Cigarette Smoke Extract-Exposed Methicillin-Resistant Staphylococcus aureus Regulates Leukocyte Function for Pulmonary Persistence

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Cigarette smoke (CS) predisposes exposed individuals to respiratory infections not only by suppressing immune response but also by enhancing the virulence of pathogenic bacteria. As per our observations, in methicillin-resistant Staphylococcus aureus strain USA300, CS extract (CSE) potentiates biofilm formation via the down-regulation of quorum-sensing regulon accessory gene regulator. Because accessory gene regulator is a global regulator of the staphylococcal virulome, in the present study we sought to identify the effects of CS exposure on staphylococcal gene expression using RNAseq. Comparative analysis of RNAseq profiles revealed the up-regulation of important virulence genes encoding surface adhesins (fibronectin- and fibrinogen-binding proteins A and B and clumping factor B) and proteins involved in immune evasion, such as staphylocoagulase, staphylococcal protein A, and nuclease. In concurrence with the RNAseq data, we observed: (1) significant up-regulation of the ability of CSE-exposed USA300 to evade phagocytosis by macrophages and neutrophils, a known function of staphylococcal protein A; and (2) twofold higher (P < 0.001) number of CSE-exposed USA300 escaping neutrophil extracellular trap-mediated killing by neutrophils as a result of CS-mediated induction of nuclease. Importantly, in three different mouse strains, C57BL6/J, Balb/C, and A/J, we observed significantly higher pulmonary bacterial burden in animals infected with CSE-exposed USA300 as compared with medium-exposed control USA300. Taken together, these observations indicate that bioactive chemicals in CS induce hypervirulence by augmenting the ability of USA300 to evade bactericidal functions of leukocytes, such as phagocytosis and neutrophil extracellular trap-mediated killing.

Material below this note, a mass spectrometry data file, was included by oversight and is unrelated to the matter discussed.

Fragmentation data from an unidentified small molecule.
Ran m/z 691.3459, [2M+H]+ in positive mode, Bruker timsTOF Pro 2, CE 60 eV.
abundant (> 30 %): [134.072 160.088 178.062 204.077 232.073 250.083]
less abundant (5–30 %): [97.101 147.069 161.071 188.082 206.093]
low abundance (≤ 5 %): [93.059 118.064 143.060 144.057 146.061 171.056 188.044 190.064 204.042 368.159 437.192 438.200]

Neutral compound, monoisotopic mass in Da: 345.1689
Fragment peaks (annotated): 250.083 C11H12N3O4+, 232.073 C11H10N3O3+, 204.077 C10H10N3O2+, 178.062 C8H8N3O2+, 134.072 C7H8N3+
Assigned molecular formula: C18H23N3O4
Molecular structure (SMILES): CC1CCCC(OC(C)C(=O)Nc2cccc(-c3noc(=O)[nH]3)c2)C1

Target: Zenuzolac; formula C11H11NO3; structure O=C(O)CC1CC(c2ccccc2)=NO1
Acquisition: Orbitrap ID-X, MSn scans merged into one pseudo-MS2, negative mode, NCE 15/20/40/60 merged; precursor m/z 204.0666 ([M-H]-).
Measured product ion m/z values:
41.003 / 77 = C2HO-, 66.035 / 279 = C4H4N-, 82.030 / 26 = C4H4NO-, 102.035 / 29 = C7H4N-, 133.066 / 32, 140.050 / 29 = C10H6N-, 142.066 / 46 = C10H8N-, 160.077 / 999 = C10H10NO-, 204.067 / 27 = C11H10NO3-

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American journal of respiratory cell and molecular biology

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